Biology and Biotech

Someday, everybody will be wearing smart clothes -- not just clothes that look dapper, but are able to sense the environment and the body's vital signs, perhaps then pinging the data to your wrist watch or doctor. To get there, we will need functional fabrics, and nothing beats the touch and feel of cotton1.

Natural cotton fibers, which are made of cellulose, must be chemically modified if they are to be engineered into smart fabrics. This could be done after the cotton has been harvested (like when clothing is dyed), but the drawback is that this sort of modification wears out. A better way would be to modify the cotton as it is being synthesized by the plant, so that the new properties are physically built into the cotton fibers. Now an international team of...

Ancient documents decay over time. Understanding the underlying cause of the deterioration is obviously necessary to prevent or reverse it.

Many ancient documents were created on parchment, which is derived from animal skin. Over time, parchments can be covered in purple spots, making the documents unreadable. (See upper left image.) For the past 40 years, scientists have tried to figure out what was responsible for the splotches, but little progress was made. But now, a team of mainly Italian researchers believes it has identified a potential cause.

The authors obtained a nearly 800-year-old, 5-meter-long parchment from the Vatican Secret Archives that details the story of a young soldier who accidentally killed a man and went into a self-imposed exile for 34 years. The...

In the late 90's, Michael J. Fox starred in a television comedy called Spin City. As its name implies, the job of Fox's character was to "spin" the truth to make his boss (the mayor of New York City) look good.

We've come to expect this sort of behavior from politicians and their sycophants on cable news, but we don't expect it from scientists. Yet, a new paper published in PLoS Biology suggests that some scientists do just that.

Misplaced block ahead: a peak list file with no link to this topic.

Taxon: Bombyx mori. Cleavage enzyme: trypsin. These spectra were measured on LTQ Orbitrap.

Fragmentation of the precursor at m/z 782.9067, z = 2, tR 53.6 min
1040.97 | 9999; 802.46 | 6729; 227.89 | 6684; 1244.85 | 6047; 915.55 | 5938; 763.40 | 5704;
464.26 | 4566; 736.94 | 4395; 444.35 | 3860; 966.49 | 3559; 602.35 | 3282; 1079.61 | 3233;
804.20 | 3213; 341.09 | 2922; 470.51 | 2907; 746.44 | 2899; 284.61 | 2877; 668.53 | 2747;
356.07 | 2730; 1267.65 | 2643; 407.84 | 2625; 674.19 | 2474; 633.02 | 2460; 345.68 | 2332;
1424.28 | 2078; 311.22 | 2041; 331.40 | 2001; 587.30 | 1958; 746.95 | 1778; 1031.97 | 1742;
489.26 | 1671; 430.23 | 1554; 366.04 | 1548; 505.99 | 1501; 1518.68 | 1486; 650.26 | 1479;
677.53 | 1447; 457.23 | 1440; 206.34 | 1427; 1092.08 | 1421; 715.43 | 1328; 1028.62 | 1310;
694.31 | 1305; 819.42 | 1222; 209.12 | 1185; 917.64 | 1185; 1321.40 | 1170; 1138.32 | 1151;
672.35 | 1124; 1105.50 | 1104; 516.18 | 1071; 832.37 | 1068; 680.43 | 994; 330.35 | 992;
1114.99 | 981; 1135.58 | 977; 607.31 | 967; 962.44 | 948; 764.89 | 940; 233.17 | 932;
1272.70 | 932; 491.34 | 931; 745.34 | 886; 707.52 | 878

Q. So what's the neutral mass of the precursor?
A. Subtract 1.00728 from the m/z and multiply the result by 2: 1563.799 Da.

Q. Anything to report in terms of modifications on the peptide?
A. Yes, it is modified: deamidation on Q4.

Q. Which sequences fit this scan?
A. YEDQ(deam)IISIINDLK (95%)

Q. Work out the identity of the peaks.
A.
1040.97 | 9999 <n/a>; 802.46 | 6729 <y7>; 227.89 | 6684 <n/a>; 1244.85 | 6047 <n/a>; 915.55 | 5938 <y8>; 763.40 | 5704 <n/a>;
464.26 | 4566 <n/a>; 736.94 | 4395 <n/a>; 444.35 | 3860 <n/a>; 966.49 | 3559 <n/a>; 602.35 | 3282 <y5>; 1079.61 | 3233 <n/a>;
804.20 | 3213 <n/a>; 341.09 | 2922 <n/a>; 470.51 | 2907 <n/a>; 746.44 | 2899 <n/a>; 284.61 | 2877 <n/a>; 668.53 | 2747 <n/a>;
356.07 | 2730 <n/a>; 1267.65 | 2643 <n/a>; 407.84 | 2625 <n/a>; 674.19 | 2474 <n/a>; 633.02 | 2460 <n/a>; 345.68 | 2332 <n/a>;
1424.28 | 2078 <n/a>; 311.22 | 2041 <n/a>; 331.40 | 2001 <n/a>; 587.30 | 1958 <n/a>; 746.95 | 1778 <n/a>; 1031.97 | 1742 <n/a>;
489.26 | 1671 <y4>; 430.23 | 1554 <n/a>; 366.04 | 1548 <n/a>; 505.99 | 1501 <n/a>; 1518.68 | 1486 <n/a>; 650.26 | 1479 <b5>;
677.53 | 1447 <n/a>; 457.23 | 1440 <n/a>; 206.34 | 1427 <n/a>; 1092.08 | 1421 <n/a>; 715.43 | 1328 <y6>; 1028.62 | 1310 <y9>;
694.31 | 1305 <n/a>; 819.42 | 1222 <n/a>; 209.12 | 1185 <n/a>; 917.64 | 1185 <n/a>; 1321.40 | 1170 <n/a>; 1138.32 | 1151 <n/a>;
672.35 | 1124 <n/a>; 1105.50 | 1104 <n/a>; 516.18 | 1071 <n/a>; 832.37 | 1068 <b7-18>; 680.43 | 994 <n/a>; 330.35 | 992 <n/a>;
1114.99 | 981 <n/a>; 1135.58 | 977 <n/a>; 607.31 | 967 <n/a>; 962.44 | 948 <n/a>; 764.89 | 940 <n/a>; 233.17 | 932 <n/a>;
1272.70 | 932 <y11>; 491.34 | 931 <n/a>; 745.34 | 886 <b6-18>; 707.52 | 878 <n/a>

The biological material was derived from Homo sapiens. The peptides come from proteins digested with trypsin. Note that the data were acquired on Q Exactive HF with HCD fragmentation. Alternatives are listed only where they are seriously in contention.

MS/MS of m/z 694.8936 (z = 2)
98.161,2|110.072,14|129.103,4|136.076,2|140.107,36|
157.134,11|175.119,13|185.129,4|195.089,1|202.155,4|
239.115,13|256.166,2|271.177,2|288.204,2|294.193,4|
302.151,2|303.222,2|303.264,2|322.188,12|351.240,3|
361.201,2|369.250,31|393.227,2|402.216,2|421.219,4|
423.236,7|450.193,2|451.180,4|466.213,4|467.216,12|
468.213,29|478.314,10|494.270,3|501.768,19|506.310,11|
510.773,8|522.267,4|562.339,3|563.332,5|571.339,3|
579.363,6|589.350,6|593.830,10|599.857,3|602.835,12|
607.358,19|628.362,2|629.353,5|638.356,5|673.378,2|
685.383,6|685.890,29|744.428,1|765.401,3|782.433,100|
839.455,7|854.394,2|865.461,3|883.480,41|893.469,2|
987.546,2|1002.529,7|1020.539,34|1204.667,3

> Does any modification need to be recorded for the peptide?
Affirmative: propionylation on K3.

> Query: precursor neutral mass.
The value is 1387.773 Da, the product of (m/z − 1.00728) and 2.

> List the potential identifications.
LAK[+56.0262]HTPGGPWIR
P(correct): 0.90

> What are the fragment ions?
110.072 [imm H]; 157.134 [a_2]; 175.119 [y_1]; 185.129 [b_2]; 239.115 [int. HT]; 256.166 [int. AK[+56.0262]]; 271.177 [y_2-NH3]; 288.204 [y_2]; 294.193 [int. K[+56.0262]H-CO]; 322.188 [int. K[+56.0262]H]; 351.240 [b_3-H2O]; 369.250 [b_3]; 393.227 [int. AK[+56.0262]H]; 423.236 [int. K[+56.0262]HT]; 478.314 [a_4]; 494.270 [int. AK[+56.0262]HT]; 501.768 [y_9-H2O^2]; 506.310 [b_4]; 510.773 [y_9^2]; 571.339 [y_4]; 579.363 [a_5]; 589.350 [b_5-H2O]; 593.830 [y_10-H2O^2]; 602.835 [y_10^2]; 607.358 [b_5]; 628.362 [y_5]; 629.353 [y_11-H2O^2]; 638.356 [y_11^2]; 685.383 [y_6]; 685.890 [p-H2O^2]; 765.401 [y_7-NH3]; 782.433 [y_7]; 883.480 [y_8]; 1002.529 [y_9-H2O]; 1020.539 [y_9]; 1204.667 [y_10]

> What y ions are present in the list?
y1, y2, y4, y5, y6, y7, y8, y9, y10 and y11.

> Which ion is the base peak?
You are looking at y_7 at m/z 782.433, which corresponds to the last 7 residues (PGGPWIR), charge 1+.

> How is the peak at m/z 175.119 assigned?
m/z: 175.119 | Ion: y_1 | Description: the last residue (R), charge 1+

Sensationalizing Science

The biggest purveyors of sensationalism are university press offices and the scientifically ignorant dupes in the media who eagerly reprint press releases, sometimes nearly verbatim. Environmentalists and other activists have also perfected the art of spin.

But this paper...

Being tan has a slimming effect and makes people look and feel great.  Well, turning fat brown can actually make people thin.

We have long known that there are two types of fat – white and brown.  The white fat stores energy in the form of triglycerides whereas brown fat actually takes energy and turns it into heat.  It is present in abundance in infants (to keep them warm) and decreases in prevalence as we age.  Brown fat is richly supplied with capillaries and gets its color from the iron-laden mitochondria, providing oxygen and nutrients to surrounding tissues. 

Researchers at Columbia University Medical Center and University of North Carolina have developed a ...

Medicare and Medicaid cannot negotiate the cost of drugs – meaning they have to pay whatever a pharmaceutical company charges for their drugs.  This means that the potential for getting fleeced can be pretty high, including on the generic drugs which the public believes are cheaper. Some companies have been re-branding cheap medications that have been around for a while and then hiking up the price.  These sudden, sharp spikes in drug prices have led to a special Senate committee that deals with just this issue.